February’s Artist Interview: Aaron Hiltunen

Posted on 4.2.2014

Turku Artists’ Association’s honorary member Aaron Hiltunen (s. 1926) tells almost at the very start of our meeting that he regrets having agreed to the interview. He says there could be found also more interesting artists to interview in Turku.

”Sometimes I’m a little ashamed that I still paint, although I’m this old”, Hiltunen says.

Aaron Hiltunen and some of his paintings.

Aaron Hiltunen and some of his paintings.

But you could hardly find a more interesting expressionist and argumentative oeuvre in Turku, or come across a richer and more eventful life story. Several hours are easily spent in Hiltunen’s workspace situated in a basement in Hepokulta, as he tells about his childhood in Salmi, Karelia.

”Karelia has been embellished a lot afterwards. Actually living there was quite ascetic. Our family was broke. I’ve never missed there”, says Hiltunen.

After Hiltunen’s parents died, the children were put into an orphanage. From there Hiltunen was adopted to Ostrobothnia. Later Hiltunen escaped from the dire foster family and started his 40-year-long working career on State Railways in year 1944.

”The railways took the whole of me, until, living in Lahti, I started to take drawing courses. I got rather encouraging letters”, Hiltunen says. Nevertheless, the job as a conductor was tough, and there wasn’t much time for making art.

Art has always been present in Hiltunen’s life. For some time in his childhood home in Karelia lived a good drawer, Pauli Palviainen, who was some years older than him. Hiltunen drew with him and admired his skills.

”After the wars, as I saw Chagall’s works, I thought they were made by Palviainen”, Hiltunen tells with a laugh.

After moving to Turku Hiltunen didn’t need to do heavy night shifts and he started participating on art courses. He studied in Turku Worker’s Institute and Aurala Institute during years 1969-1989.

”I should have applied to Turku Drawing School, but a number of things happened, and art stayed as a hobby”, Hiltunen states.

Hiltunen retired in year 1984 and was widowed two years later. After remarrying he spent several winters in Spain with his wife. There he met Alvarado, who taught painting in Malaga, and started studying with him.

Hiltunen painted in Spain for 11 winters. Little by little the small apartment was filled with Hiltunen’s paintings and drawings. But his wife wasn’t disturbed with his artistic occupation.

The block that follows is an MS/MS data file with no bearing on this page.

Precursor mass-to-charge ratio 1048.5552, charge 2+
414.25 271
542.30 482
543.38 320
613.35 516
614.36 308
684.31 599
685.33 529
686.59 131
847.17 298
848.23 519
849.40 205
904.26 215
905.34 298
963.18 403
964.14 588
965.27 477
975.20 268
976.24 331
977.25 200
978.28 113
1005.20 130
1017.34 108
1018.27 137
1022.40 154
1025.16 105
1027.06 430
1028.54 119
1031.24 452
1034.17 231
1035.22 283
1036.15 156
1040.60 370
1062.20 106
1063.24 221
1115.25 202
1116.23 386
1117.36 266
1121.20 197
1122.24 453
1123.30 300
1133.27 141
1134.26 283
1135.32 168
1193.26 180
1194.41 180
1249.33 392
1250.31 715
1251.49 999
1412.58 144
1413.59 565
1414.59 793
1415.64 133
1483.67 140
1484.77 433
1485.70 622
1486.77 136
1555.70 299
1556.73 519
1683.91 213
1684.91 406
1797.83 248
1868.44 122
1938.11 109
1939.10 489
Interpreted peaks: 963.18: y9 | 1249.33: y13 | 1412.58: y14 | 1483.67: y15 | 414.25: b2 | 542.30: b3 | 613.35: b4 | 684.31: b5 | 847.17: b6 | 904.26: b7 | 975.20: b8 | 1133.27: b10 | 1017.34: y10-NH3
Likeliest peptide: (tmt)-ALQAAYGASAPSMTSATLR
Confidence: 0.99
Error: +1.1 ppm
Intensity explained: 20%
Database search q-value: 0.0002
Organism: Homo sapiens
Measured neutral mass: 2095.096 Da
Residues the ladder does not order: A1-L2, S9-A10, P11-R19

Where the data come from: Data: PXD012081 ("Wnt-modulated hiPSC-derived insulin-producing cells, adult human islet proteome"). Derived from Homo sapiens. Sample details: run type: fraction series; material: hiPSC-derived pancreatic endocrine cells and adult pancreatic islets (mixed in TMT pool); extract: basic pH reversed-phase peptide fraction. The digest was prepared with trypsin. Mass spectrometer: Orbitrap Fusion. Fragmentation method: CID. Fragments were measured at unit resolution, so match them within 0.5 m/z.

”Although she said that when canvases start invading the kitchen, she’s gone”, Hiltunen laughs.

The time spent in Spain can still be seen in some of Hiltunen’s works and their flower and plant motives.

Hiltunen’s oeuvre is often regarded as argumentative. Hiltunen follows Finnish society with an interest and makes accurate observations of his surroundings. For instance he is amazed about the huge difference in living standards between the children of the 1930s and today. Hiltunen is worried about many phenomenons of this age, and he deals with them in his works.

Hiltunen held his first solo exhibition in 1990 in Brinkkala Gallery, after which there have been solo exhibitions a couple times a year. The exhibition Kalevalaisia loitsuja vaiko rukouksia? (Kalevalan spells or prayers?), which Hiltunen regards as one of his most important exhibitions, was shown in Gallery Å in year 2011. The exhibited works were linked to his native region.

The workspace

The workspace.

”In my childhood in Salmi there was a culture in livvi-language. Because of the war the Kalevalan’s of Salmi were sent as immigrants to other parts of Finland, and the Finnish Kalevalan culture disappeared”, Hiltunen says.

Representatives of Turku Artist’s Association asked once for permission to visit Hiltunen’s workspace. It’s made up of several rooms that are filled with his large and numerous works. The representatives looked with a keen interest, and soon after this visit Hiltunen received a letter, which told that he was accepted as a member of Turku Artist’s Association, although he had never applied.
In the summer of 2013 Hiltunen’s Kalevala-related works were shown in an invited exhibition Pakko tehdä (Must do) arranged by Oriveden Opisto and curated by the artist, critic and outsider-art-specialist Erkki Pirtola. In an article in Oriveden Sanomat Pirtola states that Hiltunen is one of the top Finnish expressionists. In addition, Pirtola and Olli Marttila, who also participated in the exhibition, were amazed about how Hiltunen could paint his large works in his little basement space.

By the time of the interview in August 2013 Hiltunen was expecting the exhibition of Olli Marttila in Jyväskylä Art Museum in October 2013. Marttila worked for 20 years as an art teacher in Oriveden Opisto, where Hiltunen also studied. Marttila had decided to invite six of his artist friends to the exhibition and one of them was Hiltunen. In the exhibition were seen for example Hiltunen’s works War renouncer I and II.

”I made them after reading the book Courage by Erno Paasilinna, which is about Arndt Pekurinen and his renouncing from violence”, Hiltunen says.

According to Hiltunen, art is a good way of mediating different feelings to other people.

”You can make fine art if you can. But for me art is a way of expressing my mind. That’s why I make expressionist works. But I don’t know what happens with my works when I die. They’ll probably end up on a dumpster”, Hiltunen laughs.

Aaron Hiltunen’s works on Turku Artoteque’s webpages.

Text and pictures: Enni Niemelä
Translated by Pirkko Holmberg

In honour of Turku Artists Association’s 90-years-jubilee the association wants to present one of its members per month throughout the whole year. Artists Associations apprentice Enni Niemelä interviewed the members in year 2013.